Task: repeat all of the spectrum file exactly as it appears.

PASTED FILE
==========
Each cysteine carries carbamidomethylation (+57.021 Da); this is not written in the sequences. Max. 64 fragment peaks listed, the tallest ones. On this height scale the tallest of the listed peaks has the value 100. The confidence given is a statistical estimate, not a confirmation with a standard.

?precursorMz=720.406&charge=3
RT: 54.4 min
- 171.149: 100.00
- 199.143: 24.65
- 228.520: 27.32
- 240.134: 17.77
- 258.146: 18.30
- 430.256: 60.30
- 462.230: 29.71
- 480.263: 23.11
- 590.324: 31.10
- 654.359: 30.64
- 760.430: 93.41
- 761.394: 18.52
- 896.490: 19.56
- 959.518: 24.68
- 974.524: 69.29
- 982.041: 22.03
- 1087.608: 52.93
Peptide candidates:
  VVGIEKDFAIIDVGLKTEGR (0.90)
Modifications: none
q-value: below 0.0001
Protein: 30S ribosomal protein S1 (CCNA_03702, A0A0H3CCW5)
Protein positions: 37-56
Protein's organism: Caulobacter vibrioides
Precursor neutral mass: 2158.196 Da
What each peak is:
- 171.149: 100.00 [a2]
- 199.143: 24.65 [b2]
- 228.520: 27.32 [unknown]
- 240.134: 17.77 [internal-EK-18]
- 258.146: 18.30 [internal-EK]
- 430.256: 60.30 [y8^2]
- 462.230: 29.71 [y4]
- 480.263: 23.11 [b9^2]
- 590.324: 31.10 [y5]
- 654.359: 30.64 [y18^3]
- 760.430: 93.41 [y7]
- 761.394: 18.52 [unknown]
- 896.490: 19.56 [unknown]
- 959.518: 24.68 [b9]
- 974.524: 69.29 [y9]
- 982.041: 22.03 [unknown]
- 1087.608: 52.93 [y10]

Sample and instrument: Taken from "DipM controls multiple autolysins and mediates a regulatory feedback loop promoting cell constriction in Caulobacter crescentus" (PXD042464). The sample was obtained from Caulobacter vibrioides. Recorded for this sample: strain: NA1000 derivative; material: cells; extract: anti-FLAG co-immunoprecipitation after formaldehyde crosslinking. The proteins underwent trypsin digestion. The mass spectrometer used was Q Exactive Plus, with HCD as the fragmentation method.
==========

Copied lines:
Each cysteine carries carbamidomethylation (+57.021 Da); this is not written in the sequences. Max. 64 fragment peaks listed, the tallest ones. On this height scale the tallest of the listed peaks has the value 100. The confidence given is a statistical estimate, not a confirmation with a standard.

?precursorMz=720.406&charge=3
RT: 54.4 min
- 171.149: 100.00
- 199.143: 24.65
- 228.520: 27.32
- 240.134: 17.77
- 258.146: 18.30
- 430.256: 60.30
- 462.230: 29.71
- 480.263: 23.11
- 590.324: 31.10
- 654.359: 30.64
- 760.430: 93.41
- 761.394: 18.52
- 896.490: 19.56
- 959.518: 24.68
- 974.524: 69.29
- 982.041: 22.03
- 1087.608: 52.93
Peptide candidates:
  VVGIEKDFAIIDVGLKTEGR (0.90)
Modifications: none
q-value: below 0.0001
Protein: 30S ribosomal protein S1 (CCNA_03702, A0A0H3CCW5)
Protein positions: 37-56
Protein's organism: Caulobacter vibrioides
Precursor neutral mass: 2158.196 Da
What each peak is:
- 171.149: 100.00 [a2]
- 199.143: 24.65 [b2]
- 228.520: 27.32 [unknown]
- 240.134: 17.77 [internal-EK-18]
- 258.146: 18.30 [internal-EK]
- 430.256: 60.30 [y8^2]
- 462.230: 29.71 [y4]
- 480.263: 23.11 [b9^2]
- 590.324: 31.10 [y5]
- 654.359: 30.64 [y18^3]
- 760.430: 93.41 [y7]
- 761.394: 18.52 [unknown]
- 896.490: 19.56 [unknown]
- 959.518: 24.68 [b9]
- 974.524: 69.29 [y9]
- 982.041: 22.03 [unknown]
- 1087.608: 52.93 [y10]

Sample and instrument: Taken from "DipM controls multiple autolysins and mediates a regulatory feedback loop promoting cell constriction in Caulobacter crescentus" (PXD042464). The sample was obtained from Caulobacter vibrioides. Recorded for this sample: strain: NA1000 derivative; material: cells; extract: anti-FLAG co-immunoprecipitation after formaldehyde crosslinking. The proteins underwent trypsin digestion. The mass spectrometer used was Q Exactive Plus, with HCD as the fragmentation method.